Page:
Excrement Now: waste matter discharged from the body Shakespeare’s use/meaning: broadly applying to any substances pushed from the body Now, that’s a naughty one! The word excrement is registered from 1533 in the sense we know today. But Shakespeare, the king of filthy puns, uses it in a completely new sense. Before you give vent to your imagination, when Armado brags regarding the King’s liking to ‘with his royal finger thus dally with my excrement’ (Love’s Labour’s Lost, V.i.98), he is referring to his growth of hair. Sounds filthier? Armado himself clarifies it in his next line, ‘my mustachio’ (V.i.99).

Happily Now: joyously, gaily Shakespeare’s use/meaning: primarily, perhaps Happy is first recorded in Chaucer’s House of Fame in the sense of fortunate, lucky, from the English hap — chance, fortune. The modern sense, again, derives from Chaucer (The Canterbury Tales). In most of Shakespearean contexts, we need to be aware of the sense of “hap” in happily, as Shakespeare uses it synonymously with “haply”. When Queen Margaret says to York that had he been the Regent in France, instead of Somerset, York’s fortune ‘might happily have proved far worse than his’ (Henry VI, Part 2, III.i.306), she is not being mean. Not yet.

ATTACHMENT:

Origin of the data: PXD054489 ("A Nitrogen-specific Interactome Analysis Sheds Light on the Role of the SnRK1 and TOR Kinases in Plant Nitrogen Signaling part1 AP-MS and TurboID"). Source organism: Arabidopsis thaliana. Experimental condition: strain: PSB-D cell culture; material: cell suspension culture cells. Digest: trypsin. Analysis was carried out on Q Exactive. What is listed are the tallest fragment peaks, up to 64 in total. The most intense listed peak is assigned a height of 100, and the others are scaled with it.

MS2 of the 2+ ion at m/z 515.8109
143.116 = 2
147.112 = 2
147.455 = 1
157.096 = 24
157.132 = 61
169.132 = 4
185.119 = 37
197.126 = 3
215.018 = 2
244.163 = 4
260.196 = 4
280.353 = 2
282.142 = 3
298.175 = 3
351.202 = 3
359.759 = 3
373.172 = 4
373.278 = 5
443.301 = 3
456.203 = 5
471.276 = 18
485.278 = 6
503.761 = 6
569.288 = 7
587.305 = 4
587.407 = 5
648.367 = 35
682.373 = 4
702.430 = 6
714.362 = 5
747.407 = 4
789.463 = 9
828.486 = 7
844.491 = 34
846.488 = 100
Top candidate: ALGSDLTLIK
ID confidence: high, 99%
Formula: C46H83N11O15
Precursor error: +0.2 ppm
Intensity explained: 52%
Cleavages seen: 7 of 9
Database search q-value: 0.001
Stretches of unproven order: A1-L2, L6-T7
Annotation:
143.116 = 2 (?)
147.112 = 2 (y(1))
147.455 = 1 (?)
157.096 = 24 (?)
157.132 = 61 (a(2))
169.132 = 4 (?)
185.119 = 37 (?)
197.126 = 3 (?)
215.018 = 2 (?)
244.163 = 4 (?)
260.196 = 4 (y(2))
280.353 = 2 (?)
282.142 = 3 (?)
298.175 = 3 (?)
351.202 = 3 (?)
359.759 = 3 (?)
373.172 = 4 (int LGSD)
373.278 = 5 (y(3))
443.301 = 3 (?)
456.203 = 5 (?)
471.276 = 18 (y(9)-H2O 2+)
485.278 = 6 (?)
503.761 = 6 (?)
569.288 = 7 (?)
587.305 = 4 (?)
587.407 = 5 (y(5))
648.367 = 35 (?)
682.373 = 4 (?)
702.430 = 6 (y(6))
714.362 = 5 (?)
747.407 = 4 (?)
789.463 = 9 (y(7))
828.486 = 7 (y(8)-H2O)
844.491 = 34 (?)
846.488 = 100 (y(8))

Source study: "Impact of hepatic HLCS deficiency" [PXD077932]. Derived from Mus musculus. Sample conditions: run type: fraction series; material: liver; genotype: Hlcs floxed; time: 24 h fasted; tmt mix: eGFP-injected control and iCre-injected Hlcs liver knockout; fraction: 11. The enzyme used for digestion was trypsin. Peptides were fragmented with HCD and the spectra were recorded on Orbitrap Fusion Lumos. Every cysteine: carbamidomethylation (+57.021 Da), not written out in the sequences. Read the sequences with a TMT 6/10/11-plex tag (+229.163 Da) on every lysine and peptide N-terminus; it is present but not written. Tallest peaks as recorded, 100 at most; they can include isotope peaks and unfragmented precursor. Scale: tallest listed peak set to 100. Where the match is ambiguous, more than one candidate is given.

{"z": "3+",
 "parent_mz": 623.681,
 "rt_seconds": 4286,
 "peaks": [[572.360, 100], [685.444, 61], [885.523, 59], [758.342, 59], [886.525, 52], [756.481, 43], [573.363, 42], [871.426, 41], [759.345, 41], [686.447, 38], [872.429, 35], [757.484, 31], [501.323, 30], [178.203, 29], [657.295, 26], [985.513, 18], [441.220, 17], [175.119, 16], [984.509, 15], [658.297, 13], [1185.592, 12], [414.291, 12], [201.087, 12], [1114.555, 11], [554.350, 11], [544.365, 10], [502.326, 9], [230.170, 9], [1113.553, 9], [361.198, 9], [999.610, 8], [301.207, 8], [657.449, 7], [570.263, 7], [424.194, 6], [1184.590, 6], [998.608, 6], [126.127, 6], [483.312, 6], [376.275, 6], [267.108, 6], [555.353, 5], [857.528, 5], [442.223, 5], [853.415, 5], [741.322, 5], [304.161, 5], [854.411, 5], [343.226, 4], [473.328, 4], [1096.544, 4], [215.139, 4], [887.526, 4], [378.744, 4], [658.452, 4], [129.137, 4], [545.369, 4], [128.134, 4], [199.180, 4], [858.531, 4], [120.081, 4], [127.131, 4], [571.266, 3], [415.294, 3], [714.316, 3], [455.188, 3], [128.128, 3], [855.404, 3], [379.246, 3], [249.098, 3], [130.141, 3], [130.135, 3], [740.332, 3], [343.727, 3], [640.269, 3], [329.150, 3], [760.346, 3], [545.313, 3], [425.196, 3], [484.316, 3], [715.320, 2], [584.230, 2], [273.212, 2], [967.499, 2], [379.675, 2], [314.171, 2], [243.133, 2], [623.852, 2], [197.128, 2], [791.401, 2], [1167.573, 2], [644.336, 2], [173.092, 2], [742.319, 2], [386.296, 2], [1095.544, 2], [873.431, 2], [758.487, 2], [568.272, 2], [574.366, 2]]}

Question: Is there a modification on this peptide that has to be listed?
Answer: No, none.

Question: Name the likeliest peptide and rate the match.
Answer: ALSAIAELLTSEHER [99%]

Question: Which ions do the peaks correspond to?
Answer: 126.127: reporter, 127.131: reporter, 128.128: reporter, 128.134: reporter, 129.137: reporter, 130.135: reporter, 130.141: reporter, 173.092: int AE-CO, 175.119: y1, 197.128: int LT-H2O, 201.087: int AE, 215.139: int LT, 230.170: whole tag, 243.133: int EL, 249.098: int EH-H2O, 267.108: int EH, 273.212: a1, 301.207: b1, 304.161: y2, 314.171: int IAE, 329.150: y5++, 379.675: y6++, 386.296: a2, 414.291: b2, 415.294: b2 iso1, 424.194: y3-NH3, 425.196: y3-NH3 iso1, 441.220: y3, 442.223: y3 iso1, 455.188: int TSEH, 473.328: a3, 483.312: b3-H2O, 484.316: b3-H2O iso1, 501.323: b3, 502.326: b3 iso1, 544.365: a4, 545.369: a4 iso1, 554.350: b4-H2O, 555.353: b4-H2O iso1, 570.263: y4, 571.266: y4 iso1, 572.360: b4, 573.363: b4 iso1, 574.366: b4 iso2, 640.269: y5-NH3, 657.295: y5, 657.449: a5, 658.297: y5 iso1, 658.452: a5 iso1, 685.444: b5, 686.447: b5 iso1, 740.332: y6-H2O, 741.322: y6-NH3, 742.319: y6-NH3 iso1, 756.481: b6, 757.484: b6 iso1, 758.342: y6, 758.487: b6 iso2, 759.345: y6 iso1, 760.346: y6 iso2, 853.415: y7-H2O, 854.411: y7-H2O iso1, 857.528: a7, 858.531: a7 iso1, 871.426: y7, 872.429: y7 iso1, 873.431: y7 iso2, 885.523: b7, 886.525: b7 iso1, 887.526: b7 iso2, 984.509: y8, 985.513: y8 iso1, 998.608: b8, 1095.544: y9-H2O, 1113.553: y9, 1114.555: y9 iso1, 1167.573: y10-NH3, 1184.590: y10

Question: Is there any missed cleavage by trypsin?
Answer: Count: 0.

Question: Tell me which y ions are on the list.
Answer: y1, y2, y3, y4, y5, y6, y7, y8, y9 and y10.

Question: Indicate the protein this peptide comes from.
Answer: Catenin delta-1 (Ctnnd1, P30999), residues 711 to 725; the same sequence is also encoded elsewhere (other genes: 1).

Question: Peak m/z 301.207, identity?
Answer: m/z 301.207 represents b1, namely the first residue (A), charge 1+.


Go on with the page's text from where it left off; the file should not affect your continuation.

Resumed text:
Lover Now: someone you are in a sexual relationship with, usually illicitly Shakespeare’s use/meaning: friend Lover as friend precedes the modern meaning by a little over 100 years, with both dating back to the Middle English period. Shakespeare, however, punster that he is, uses lover almost exclusively in the old sense. If you do not know what he means, some Shakespearean situations can sound pretty awkward, to say the least. Lorenzo, for example, fervently puts a plug in for Antonio to Portia as ‘a lover of my lord your husband’ (The Merchant of Venice, III.iv.7). He means friend, whatever you make of Antonio. . .